Washington’s withdrawal from the Iran nuclear deal and threats to target foreign firms doing business with Tehran with sanctions has prompted some countries and companies to reduce the amount of business they do with the Islamic Republic.
Saudi Arabia has cut prices for most grades of oil for Asian buyers, prompting at least three buyers to purchase extra Saudi crude, Reuters reported, citing unnamed sources.
Buyers, according to the sources, turned to Saudi Arabia’s state-run energy company Aramco for extra supplies for the month of October amid fears that US sanctions on Iranian crude exports, expected to go into effect November 4, may cause shortages during the winter season.
Aramco cut prices for most crude grades to Asia last week, presumably in a bid to increase its market share and cushion the expected blow caused by looming US restrictions.
After its withdrawal from the Iran nuclear deal in May, the United States threatened to cut Iran’s oil exports “to zero” and demanded that other countries reduce their imports of Iranian crude accordingly.
Although some Asian countries, including Washington’s Japanese and South Korean allies, have caved in to US pressure and are preparing to halt their imports of Iranian oil, others, including India and China, have defended their agreements with the Islamic Republic and searched for ways to bypass US restrictions. Some European importers have done the same.
Last month, the International Energy Agency, a global energy watchdog, warned that maintaining global supplies may prove “very challenging” once US sanctions step into effect in November, particularly if combined with production problems in some other country.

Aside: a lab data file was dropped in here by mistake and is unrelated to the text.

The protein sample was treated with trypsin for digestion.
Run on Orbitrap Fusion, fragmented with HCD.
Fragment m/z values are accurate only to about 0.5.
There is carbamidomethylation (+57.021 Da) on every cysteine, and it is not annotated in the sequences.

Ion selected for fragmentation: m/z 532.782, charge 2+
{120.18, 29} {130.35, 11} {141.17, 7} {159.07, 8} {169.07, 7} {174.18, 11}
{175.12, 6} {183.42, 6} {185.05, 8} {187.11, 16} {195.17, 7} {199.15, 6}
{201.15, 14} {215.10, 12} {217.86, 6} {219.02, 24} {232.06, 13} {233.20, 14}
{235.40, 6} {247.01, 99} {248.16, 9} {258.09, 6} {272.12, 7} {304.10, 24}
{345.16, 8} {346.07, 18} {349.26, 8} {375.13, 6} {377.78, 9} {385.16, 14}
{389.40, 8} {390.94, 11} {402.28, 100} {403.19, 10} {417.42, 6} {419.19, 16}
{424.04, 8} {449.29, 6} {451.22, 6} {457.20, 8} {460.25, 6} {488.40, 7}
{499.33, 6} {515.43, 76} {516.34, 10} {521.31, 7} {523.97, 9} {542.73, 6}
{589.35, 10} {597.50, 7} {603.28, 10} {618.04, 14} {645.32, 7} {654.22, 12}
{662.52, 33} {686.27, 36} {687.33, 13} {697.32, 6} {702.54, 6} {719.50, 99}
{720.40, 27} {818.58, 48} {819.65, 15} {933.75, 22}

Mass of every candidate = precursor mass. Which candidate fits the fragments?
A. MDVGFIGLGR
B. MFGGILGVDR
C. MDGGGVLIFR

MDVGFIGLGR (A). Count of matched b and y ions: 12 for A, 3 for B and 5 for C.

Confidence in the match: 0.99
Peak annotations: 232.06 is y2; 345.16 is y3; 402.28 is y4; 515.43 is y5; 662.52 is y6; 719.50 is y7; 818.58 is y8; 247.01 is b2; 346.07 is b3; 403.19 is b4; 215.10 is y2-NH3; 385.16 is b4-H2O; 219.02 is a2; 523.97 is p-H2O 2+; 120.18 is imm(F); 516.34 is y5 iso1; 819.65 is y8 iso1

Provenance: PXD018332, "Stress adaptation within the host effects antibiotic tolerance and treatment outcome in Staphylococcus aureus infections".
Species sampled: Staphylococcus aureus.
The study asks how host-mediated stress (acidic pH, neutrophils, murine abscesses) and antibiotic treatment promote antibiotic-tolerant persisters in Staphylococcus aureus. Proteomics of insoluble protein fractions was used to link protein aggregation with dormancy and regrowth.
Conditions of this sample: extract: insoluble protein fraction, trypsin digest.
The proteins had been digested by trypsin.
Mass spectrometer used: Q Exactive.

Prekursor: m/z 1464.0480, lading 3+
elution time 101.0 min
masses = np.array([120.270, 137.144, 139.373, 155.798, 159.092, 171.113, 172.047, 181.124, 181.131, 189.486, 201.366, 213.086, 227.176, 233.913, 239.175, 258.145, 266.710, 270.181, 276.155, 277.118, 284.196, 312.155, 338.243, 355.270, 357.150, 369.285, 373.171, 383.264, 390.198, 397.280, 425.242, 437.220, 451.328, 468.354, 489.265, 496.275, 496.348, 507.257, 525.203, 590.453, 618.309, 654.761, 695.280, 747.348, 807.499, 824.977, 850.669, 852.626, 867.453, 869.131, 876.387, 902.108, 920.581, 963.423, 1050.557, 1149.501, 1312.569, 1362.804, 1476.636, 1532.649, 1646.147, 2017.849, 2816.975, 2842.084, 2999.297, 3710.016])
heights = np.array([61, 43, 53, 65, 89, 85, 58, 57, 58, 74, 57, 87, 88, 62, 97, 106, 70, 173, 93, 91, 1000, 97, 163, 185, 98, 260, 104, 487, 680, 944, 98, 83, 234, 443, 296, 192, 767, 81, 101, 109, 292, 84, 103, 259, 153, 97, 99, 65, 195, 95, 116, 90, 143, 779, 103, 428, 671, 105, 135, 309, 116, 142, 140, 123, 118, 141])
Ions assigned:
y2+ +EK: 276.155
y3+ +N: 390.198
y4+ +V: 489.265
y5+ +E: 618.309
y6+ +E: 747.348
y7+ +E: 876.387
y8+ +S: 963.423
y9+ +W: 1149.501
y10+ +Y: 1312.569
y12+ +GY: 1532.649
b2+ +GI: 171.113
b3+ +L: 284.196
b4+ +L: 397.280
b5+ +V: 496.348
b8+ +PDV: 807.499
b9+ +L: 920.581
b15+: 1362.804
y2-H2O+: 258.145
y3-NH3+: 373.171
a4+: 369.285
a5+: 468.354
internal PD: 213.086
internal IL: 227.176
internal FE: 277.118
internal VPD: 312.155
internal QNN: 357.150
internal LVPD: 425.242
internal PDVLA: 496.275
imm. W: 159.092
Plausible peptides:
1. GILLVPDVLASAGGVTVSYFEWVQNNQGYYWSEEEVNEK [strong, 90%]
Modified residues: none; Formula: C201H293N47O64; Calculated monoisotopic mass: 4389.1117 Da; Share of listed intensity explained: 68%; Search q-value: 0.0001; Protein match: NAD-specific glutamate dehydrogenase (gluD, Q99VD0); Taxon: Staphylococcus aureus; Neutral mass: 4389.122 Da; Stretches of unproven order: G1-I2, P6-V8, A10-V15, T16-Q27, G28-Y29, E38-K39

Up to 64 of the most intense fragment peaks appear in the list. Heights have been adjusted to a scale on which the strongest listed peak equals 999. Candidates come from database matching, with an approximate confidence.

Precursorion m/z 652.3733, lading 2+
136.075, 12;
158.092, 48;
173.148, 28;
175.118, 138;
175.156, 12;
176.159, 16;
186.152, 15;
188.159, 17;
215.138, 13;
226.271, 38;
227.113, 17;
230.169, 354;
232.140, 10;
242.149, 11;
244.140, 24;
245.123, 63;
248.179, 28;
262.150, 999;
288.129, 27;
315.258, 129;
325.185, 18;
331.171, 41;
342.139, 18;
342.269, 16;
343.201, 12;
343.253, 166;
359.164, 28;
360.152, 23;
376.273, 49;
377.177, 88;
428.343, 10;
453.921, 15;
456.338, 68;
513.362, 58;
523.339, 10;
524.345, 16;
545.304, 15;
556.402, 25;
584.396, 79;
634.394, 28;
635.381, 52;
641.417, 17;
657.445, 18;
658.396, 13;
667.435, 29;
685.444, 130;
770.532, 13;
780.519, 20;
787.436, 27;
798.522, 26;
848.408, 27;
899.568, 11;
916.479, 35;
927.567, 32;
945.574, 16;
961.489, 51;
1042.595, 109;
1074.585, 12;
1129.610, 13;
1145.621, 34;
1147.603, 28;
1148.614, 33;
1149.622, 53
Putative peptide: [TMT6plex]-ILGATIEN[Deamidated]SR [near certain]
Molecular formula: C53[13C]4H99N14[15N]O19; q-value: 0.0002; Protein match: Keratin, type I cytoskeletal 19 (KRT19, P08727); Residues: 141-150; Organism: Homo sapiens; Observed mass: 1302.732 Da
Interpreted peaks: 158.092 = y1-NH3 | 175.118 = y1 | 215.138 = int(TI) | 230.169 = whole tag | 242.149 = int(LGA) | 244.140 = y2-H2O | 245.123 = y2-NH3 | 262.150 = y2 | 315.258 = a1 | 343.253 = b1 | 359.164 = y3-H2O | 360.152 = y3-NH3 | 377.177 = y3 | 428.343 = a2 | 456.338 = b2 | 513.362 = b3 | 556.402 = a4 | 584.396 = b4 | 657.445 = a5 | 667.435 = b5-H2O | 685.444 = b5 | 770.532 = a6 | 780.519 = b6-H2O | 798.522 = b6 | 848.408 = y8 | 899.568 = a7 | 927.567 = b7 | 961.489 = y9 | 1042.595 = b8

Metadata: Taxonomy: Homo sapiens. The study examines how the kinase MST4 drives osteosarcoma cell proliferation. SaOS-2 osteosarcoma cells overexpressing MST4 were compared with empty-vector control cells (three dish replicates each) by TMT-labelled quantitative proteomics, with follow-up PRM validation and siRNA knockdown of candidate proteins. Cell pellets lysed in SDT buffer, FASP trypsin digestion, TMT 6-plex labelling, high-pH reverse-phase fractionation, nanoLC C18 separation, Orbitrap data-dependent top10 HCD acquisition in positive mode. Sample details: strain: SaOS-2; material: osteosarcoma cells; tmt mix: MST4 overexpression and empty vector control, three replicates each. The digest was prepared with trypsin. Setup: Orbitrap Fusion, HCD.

On Monday, US Department of Energy Secretary Rick Perry met with his Saudi counterpart, Khalid al-Falih, in Washington to discuss the state of global oil markets, the department said in a statement.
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President Trump withdrew the United States from the Joint Comprehensive Plan of Action (JCPOA) in May and pledged to reinstate anti-Iranian sanctions, prompting the deal’s other signatories, including Russia, China and the European powers to scramble to salvage the landmark nuclear agreement. Washington will introduce its energy-related restrictions on November 4 and has threatened countries and companies doing business with the Islamic Republic with so-called secondary sanctions.
Defiant Iranian officials have insisted that the sanctions policy of “the anti-Iranian officials in the White House” would fail and warned that Tehran would accelerate the country’s nuclear program if the JCPOA collapses.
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